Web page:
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Culture: Mexican
Jug
about 1920
Maker:Made by Fabricante Magdaleno , Mexican
Original Owner:Possibly originally owned by President Plutarco Elías Calles , Mexican, 1877 - 1945
Original Owner:Originally owned by Rebecca G. Affachiner , American, 1884 - 1966
Mold-formed earthenware with black, red, and blue decoration
Primary Dimensions (height x width x depth): 9 x 6 5/8 x 2 1/2in. (22.9 x 16.8 x 6.4cm)
Credit Line: Gift of Ezra P. Gorodesky
Description: Buff-colored earthenware jug or canteen. The jug consists of a wide strap handle connecting two short cylindrical necks. Each neck is attached to the top surface of the canteen-shaped body of the jug. The body is composed of two round, parallel sides connected by a curved surface, to which the necks are attached. The bottom of the body is flat, to provide a stable surface to rest on. In the center of each side is an elaborate, round disk with an ornate surface of concentric borders, each border containing many symbols and signs. A stylized face is at the center of the disk, and four evenly-spaced triangles point away from the face toward the edge. Each disc is coated in a low gloss black glaze or enamel. The remainder of the ceramic body is hand-painted with repeated, abstract matte blue and red geometric designs, separated by matte black lines. There is a chip on the lower corner of one side of the jug. There are several cracks in each neck; at one time the handle and portions of each neck broke completely away from the body of the jug. These pieces have since been reattached, although there is a small area of loss on one neck.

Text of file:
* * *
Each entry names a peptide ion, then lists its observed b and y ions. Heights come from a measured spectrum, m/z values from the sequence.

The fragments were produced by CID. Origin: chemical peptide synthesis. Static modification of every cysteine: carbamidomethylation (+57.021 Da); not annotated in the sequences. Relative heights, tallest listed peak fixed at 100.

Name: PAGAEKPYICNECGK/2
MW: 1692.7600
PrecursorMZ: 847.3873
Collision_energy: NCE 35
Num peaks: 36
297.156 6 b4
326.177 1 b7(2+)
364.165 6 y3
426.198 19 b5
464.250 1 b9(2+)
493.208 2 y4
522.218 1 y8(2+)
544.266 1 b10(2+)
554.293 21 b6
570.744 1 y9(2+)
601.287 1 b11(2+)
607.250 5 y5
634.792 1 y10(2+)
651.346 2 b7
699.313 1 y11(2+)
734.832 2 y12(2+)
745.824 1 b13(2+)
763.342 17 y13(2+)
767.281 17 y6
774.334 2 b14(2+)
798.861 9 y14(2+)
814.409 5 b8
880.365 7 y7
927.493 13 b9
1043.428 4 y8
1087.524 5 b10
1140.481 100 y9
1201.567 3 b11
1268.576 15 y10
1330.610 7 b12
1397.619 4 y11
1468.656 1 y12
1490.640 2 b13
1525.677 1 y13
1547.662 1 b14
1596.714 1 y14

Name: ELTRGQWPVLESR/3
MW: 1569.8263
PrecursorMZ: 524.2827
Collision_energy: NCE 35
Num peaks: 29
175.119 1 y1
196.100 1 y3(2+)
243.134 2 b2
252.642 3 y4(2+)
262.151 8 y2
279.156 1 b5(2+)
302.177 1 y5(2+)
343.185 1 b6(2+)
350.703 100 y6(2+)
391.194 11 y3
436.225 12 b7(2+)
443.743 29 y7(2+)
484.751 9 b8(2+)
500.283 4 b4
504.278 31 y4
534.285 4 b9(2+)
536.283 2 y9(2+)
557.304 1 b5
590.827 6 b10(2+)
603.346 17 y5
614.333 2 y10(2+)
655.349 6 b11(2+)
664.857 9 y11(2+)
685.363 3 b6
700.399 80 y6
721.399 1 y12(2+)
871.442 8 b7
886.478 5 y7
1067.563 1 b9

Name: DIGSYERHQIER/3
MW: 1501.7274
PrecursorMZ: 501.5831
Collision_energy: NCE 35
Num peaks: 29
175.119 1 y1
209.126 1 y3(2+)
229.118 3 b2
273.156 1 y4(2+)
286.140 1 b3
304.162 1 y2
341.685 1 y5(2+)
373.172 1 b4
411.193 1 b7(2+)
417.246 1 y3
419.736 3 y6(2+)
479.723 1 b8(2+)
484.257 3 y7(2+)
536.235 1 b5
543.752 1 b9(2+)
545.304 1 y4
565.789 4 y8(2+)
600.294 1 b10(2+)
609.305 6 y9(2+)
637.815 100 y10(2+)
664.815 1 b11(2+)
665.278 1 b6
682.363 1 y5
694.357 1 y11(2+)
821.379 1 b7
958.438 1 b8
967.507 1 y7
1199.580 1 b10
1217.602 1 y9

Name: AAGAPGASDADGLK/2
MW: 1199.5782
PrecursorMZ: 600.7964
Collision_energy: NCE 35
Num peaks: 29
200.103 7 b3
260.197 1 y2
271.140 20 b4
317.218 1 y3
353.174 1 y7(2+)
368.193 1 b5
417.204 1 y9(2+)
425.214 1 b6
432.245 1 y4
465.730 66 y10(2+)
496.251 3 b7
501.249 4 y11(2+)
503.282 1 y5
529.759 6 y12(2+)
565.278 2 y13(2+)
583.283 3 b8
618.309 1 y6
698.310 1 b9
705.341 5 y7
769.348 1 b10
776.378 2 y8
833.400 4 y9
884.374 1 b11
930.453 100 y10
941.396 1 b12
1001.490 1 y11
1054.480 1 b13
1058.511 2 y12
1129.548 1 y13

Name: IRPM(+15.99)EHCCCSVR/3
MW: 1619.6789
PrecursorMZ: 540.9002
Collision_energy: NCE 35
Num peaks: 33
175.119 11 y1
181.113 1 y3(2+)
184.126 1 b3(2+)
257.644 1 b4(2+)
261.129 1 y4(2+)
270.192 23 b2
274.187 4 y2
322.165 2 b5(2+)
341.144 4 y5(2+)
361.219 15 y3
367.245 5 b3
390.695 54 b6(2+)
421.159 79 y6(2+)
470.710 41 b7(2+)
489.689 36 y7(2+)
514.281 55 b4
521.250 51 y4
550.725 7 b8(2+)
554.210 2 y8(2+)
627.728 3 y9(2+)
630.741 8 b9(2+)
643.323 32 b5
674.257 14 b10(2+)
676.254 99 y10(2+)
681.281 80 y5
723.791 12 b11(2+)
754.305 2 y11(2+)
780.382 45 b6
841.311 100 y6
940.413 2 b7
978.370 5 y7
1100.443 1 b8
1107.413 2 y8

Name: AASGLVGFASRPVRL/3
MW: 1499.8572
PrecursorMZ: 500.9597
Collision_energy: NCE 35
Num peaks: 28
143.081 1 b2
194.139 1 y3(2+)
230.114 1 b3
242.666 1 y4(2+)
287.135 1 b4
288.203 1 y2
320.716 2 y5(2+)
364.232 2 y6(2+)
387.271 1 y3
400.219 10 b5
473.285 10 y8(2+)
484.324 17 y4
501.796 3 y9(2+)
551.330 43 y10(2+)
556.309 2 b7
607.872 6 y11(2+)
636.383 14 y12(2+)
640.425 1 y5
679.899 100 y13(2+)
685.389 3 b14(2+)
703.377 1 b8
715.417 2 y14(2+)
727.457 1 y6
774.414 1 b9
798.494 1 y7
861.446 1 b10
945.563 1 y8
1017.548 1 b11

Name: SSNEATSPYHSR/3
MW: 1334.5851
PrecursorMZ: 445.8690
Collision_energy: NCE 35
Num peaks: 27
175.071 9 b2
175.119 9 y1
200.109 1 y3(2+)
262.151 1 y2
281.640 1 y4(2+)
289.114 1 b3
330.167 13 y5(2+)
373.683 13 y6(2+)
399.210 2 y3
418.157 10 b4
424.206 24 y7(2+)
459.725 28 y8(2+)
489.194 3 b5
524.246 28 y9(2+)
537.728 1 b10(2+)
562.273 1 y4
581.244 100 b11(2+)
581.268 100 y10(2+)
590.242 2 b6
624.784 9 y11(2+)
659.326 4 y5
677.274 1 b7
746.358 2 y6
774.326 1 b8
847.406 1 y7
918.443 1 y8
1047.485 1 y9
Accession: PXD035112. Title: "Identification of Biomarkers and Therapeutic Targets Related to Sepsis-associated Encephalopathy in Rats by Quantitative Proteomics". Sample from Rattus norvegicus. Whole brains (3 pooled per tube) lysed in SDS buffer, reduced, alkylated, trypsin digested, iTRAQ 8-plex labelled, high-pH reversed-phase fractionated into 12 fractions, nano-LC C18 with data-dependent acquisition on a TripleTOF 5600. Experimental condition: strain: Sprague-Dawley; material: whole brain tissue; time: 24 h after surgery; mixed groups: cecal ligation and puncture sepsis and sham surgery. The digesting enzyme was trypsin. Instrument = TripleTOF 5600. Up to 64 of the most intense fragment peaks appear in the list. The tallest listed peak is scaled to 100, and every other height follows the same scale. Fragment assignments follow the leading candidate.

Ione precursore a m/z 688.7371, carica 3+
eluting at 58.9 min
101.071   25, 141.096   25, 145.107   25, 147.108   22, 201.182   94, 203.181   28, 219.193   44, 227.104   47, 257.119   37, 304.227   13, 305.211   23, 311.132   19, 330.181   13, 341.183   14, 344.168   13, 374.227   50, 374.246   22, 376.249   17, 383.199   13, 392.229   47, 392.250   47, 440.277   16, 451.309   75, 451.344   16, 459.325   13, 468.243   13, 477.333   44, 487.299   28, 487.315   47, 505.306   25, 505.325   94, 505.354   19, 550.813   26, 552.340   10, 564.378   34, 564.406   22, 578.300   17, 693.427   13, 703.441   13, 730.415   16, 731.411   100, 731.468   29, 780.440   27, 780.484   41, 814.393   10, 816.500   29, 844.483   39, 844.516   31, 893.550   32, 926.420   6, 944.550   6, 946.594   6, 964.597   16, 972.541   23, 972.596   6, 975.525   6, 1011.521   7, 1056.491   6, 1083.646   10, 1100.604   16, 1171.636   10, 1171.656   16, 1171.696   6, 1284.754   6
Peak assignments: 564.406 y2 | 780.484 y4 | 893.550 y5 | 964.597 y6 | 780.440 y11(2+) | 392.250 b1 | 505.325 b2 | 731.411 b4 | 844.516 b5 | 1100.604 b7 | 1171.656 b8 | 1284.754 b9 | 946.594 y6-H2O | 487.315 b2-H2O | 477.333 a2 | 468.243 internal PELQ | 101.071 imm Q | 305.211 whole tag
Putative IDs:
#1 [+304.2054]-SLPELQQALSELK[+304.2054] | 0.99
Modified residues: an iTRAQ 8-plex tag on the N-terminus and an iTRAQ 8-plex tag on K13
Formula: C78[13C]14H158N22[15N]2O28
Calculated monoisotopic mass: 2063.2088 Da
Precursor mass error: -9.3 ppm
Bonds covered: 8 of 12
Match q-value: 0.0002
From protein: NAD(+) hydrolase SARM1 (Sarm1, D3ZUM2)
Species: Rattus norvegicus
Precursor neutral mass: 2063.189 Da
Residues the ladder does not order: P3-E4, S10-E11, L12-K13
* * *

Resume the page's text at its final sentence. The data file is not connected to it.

Historical Note: Rebecca Affachiner built a career on service to Jewish communities. In 1924, she went to Mexico to study the possibilities for settling Polish refugees who were flocking to Central American countries from war-torn Europe. According to the donor, the President of Mexico presented this jug to Rebecca Affachiner. There was an election in Mexico in 1924, so the President was either Álvaro Obregón (1880-1928) or Plutarco Elías Calles (1877-1945). Subject Note: The elaborate black design on each side is the Aztec Calendar. The original calendar is a large round stone, twelve feet in diameter, carved in the fifteenth century. (Hunt 4/8/2005)
Object Number: 2005.49.1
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